Please don’t call me a “foodie”

For that matter, please don’t call yourself or anyone else you know a foodie.  I am really intrigued with why we think we need to define some subset of people for taking an interest in their food.  It seems to me that simply being interested in food isn’t that interesting and doesn’t necessarily mean that ones interest in food leads to good ends.  “Foodie” not only falls far short of telling me much about a person and their relationship with food, but it also seems to suggest some kind of status that comes with eating out a lot or watching the Food Network.

I mean, we all eat.  All of us.  Every single one of us.  Most of us in western culture struggle in varying degrees with our relationship with food.  Michael Pollan has documented this well in his books In Defense of Food and The Omnivore’s Dilemma.  The fact that we take interest in our relationship with food and perhaps even toward improving it should not make us a clique, it should make us human in the best senses of the word.

The other day I was talking with my mom after a weekend when we had gone to both Pizzeria 712 in Orem and Settebello in SLC for phenomenal pizza.  I was telling her how I had almost involuntarily grunted with disgust when someone at church suggested Papa John’s as an ideal choice for an upcoming activity.  My mom cautioned me about being a food snob and thinking that I am better than others.  My response was that I want everyone to know what good pizza is.  I think that everyone should get to eat good pizza and good food in general.  I don’t look down on people who eat Papa John’s, but I just don’t want them to miss out.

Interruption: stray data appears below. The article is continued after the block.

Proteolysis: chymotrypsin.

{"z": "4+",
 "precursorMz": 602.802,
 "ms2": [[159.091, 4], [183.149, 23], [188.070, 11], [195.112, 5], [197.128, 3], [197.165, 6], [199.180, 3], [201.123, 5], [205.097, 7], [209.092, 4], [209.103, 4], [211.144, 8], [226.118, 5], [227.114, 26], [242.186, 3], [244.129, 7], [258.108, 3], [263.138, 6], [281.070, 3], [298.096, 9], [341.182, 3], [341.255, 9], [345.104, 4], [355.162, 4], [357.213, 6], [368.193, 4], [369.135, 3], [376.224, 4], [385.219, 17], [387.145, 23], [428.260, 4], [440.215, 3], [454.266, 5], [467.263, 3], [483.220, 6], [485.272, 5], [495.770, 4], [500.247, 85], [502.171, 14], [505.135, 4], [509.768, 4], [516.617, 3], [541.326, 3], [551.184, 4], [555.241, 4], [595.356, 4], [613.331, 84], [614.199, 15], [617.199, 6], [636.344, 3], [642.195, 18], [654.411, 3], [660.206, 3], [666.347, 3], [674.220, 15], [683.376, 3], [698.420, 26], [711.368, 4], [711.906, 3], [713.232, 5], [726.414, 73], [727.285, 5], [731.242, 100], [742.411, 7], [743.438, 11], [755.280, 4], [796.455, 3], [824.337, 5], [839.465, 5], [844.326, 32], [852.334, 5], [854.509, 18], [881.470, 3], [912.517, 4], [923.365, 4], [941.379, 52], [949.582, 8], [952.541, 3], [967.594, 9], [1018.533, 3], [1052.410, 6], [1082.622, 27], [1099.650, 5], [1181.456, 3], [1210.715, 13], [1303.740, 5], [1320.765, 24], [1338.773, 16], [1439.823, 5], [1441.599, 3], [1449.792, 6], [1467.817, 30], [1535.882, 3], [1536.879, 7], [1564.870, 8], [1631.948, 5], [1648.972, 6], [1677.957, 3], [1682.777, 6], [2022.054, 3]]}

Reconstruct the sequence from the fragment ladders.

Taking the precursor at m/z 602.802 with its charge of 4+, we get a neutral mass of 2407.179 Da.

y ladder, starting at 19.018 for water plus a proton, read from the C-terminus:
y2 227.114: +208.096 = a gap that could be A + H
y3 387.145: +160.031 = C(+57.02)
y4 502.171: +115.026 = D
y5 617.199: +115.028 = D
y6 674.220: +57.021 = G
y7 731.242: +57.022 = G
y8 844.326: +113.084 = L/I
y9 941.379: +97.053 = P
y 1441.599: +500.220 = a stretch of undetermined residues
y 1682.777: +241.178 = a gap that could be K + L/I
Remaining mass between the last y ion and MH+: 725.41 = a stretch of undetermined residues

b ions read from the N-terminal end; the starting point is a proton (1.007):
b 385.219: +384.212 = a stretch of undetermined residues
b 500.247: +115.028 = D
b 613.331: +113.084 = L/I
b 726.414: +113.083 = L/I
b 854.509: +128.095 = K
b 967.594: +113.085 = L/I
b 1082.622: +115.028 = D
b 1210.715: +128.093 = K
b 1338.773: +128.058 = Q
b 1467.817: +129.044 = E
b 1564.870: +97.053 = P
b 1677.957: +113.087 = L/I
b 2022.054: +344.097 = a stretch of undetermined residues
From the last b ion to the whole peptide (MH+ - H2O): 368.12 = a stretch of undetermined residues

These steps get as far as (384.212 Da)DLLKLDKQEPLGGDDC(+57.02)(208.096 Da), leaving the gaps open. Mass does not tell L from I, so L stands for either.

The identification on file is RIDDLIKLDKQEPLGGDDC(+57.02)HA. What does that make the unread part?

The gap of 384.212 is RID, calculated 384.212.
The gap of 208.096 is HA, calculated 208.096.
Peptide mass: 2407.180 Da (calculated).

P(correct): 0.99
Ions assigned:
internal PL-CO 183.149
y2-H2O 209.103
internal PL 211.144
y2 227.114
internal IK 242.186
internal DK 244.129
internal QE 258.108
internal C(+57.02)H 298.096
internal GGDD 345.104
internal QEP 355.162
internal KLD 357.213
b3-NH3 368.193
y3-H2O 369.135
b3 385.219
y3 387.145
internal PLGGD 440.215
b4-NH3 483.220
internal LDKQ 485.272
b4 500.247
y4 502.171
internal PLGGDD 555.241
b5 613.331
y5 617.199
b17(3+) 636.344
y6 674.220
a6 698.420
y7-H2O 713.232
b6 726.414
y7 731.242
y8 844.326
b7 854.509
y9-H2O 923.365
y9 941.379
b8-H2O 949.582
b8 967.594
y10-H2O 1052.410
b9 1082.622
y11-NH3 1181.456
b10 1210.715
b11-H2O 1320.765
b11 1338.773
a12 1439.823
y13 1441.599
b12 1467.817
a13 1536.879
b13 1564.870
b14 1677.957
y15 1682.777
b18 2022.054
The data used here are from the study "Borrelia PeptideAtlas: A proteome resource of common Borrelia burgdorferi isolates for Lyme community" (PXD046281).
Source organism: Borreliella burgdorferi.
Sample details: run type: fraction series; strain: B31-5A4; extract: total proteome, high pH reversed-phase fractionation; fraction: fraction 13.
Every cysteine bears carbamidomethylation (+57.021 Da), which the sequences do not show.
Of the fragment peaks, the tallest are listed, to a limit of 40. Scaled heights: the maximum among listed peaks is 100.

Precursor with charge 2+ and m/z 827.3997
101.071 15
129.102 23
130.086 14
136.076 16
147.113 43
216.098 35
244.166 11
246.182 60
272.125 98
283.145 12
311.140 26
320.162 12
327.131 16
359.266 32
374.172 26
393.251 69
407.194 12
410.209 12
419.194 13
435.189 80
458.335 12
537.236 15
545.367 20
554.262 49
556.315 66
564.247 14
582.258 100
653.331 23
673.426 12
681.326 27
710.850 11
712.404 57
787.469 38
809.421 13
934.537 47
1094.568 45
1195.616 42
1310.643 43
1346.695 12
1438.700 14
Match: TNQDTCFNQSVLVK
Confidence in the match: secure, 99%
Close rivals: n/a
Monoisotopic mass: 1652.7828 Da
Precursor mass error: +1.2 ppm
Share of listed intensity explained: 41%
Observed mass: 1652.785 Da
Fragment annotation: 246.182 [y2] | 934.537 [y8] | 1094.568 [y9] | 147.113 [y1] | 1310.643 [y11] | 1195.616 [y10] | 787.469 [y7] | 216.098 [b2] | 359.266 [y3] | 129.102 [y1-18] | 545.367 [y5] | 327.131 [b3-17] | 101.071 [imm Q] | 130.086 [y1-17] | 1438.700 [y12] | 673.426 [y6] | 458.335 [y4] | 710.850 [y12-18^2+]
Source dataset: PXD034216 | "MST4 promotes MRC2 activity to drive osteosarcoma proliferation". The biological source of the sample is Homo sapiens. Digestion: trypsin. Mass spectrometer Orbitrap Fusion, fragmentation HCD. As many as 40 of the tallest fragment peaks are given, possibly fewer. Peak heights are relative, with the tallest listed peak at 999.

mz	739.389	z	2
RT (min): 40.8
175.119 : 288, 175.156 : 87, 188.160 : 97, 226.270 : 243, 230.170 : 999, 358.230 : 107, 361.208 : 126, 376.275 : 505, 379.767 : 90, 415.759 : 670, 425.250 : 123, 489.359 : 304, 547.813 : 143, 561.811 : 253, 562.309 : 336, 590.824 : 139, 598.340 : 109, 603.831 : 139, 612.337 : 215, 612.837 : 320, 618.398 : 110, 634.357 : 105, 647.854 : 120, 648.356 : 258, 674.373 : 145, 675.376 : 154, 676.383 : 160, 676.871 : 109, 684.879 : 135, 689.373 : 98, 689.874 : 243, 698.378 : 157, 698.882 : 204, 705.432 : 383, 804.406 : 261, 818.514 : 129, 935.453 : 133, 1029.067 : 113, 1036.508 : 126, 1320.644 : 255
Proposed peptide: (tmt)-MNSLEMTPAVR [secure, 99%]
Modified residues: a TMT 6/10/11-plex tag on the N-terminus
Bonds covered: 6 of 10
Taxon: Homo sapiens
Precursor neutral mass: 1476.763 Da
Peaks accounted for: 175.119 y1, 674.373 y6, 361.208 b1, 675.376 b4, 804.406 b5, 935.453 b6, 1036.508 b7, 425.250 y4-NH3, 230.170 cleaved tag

Why should we have a good relationship with food?  Well that’s a broader question than I can adequately address here.  However, I’ll give some superficial bullet points:

  • Our food connects (or can connect) us to the land, to our community, and to the life that we are a part of
  • Food plays an essential role in how we define ourselves culturally–we eat this, not that
  • Food and eating are part of traditions of community.  They define religious rituals, festivals, family gatherings, etc.
  • Knowing how dependent our food is upon the earth, the sun, and those around us provokes an appropriate humility and invites us away from individualism toward community

There is a lot more to say than I’ve said here.  The point is that having a healthy relationship with food is not and shouldn’t be anywhere near as fashionable as the word “foodie” seems to indicate.  I say, let’s eat delicious food that promotes our health and the health of the place we live because we are humans and that is good human living.

I really want to hear your comments